For example, each child - except Colm - has had to face the inevitability of death.
Somehow, Colm's autism has spared him the anxiety normally associated with the realisation of one's mortality.
I do remember Joseph being extremely worried that I was going to die.
I told him that he would be grown up before I died and he wouldn't need me then.
That didn't work.
I told him that I wouldn't die until I was 100 years old.
I was trying to put off the day he was fearing so far into the future that it didn't matter right now.
That helped him, but didn't completely remove his fears.
Then I told him that after I died, I would become a star and would always look down on him from the sky.
He liked this.
I got quite a lot of questions about stars, but in general, he liked that idea.
He has slept soundly ever since.

Now it's Orla's turn.
She was crying sorely, in my arms, at bedtime.
What would happen if I died and mummy died?
Who would look after her?
Who would love her?
Joseph, who was nearby, told her "Don't worry, daddy will be a star.  You'll be able to see him in the sky."
Joseph was being kind, trying to help.
He brought no comfort whatsoever.
I told her that I wasn't going to die before she was a grown up woman.
That is working.
For now, anyway.
She slept soundly.

All parents have to face this problem.How have you dealt with this?
All help gratefully received.

Thursday, 4 March 2010

Rollercoaster agoraphobia

Since my last, somewhat bleak report of Marie's level of agoraphobia (you can see it here), things have changed.  As they do.  Regularly.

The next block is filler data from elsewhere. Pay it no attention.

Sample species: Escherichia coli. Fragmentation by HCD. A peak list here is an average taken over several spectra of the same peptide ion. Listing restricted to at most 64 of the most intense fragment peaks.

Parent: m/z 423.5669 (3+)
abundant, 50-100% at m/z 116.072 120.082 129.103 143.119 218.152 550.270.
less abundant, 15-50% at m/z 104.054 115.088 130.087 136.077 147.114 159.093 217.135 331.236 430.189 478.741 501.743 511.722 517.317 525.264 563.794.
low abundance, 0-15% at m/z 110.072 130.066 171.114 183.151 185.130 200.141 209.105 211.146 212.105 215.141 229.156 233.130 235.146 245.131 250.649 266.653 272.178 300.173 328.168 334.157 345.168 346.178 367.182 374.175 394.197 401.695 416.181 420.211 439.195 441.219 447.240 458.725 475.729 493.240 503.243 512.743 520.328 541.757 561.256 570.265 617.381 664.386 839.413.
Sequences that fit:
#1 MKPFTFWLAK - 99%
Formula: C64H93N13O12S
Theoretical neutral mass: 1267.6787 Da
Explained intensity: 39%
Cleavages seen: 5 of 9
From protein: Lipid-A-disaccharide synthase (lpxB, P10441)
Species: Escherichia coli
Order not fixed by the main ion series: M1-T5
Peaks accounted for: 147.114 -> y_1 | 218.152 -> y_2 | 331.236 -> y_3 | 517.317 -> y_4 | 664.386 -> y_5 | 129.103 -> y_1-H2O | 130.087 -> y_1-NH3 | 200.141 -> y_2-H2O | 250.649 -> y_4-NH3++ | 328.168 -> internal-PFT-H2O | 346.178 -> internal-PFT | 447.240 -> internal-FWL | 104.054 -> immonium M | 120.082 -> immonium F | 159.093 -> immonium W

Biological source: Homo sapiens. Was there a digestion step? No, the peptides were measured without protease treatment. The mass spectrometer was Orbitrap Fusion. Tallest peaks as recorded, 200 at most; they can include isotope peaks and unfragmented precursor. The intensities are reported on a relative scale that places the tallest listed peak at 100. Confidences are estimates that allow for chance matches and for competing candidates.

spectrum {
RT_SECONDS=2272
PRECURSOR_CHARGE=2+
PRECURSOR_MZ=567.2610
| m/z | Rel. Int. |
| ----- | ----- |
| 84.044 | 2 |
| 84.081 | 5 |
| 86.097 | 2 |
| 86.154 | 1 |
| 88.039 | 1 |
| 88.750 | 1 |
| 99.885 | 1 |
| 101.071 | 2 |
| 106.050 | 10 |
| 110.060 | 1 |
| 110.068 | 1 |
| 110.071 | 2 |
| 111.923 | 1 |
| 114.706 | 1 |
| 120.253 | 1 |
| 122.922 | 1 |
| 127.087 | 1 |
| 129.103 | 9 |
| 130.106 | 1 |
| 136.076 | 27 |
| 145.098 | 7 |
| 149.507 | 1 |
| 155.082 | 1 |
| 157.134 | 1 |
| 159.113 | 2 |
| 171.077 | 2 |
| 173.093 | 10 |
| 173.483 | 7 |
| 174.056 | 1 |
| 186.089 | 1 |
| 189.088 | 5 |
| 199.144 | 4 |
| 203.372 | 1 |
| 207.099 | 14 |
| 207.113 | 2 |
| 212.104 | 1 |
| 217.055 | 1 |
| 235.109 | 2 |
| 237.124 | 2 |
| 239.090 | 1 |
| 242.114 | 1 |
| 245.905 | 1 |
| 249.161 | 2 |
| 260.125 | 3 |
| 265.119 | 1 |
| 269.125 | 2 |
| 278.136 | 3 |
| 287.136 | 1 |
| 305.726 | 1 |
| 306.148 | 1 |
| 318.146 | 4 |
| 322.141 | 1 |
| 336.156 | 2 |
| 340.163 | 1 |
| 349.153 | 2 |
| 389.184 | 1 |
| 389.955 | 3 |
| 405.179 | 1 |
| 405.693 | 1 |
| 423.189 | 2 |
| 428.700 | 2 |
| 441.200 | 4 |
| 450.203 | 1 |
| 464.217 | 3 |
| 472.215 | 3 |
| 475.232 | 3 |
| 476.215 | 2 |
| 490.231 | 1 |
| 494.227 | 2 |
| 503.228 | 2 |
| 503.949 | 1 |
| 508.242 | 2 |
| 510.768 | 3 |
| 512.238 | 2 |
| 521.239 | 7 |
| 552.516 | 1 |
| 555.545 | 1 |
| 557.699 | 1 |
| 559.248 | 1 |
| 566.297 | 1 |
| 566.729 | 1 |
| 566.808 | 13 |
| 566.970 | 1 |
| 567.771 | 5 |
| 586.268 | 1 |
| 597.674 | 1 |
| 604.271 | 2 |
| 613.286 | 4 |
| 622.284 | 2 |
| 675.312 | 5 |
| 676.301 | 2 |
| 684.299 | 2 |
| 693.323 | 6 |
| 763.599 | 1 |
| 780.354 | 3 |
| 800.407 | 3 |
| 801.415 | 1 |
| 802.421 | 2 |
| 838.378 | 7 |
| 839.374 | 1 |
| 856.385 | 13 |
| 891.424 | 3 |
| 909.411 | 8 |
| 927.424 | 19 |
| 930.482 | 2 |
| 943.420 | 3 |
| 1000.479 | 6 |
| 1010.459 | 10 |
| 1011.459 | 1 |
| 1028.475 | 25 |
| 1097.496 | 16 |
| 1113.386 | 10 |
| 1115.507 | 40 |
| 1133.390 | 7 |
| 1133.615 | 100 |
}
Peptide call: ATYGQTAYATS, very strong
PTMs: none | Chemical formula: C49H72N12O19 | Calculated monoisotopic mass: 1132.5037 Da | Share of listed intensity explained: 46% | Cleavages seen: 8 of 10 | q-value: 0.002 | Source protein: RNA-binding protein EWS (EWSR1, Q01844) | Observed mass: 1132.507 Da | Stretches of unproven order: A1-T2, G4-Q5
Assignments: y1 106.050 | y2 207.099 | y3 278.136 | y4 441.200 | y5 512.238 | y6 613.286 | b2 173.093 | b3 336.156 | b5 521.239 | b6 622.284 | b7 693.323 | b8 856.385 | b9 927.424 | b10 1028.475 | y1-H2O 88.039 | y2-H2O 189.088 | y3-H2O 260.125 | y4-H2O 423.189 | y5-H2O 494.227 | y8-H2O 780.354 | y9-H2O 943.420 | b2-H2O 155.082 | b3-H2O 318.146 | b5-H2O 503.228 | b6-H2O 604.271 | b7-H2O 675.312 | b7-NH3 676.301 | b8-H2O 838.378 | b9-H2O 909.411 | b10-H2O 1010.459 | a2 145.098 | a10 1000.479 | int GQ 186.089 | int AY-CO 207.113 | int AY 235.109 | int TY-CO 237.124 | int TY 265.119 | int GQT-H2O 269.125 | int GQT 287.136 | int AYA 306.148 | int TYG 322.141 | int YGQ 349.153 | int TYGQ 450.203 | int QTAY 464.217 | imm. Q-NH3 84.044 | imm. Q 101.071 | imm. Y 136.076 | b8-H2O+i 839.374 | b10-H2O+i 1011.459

The most important change is in Marie's attitude.  She is now in positive mood.  Looking forward to a better future.  Here's what she has been doing -

  • Doing the school run.  For the first time ever, Marie is doing almost all of the school runs.  I had been doing them for 5 years.
  • Taking our dog (Blaze) out for exercise.  Just Marie and Blaze - no safe person.  Okay, so all she does is parks her car at a large field and waits for the dog to walk himself, but while she's there, she's been trying to move further away from her car.  So far she has only managed a couple of paces, but at the start of the year, she couldn't even get to the field on her own!
  • Driving to nearby villages.  She has managed to drive 3 miles away from home with the children in the car.  
  • Going to shops by herself, and seeing how far away from the door she can get.
  • Going to shops with the children.  Marie feels safer with the children than alone, so she uses this to go to shops which she can't get to on her own.
  • Visiting friends.  Driving to see them on her own.
Here is a pic of Marie with Blaze, about 4m away from her car!  She can do this without me being there :0)  (We've been having nice, sunny weather for quite a while, now.)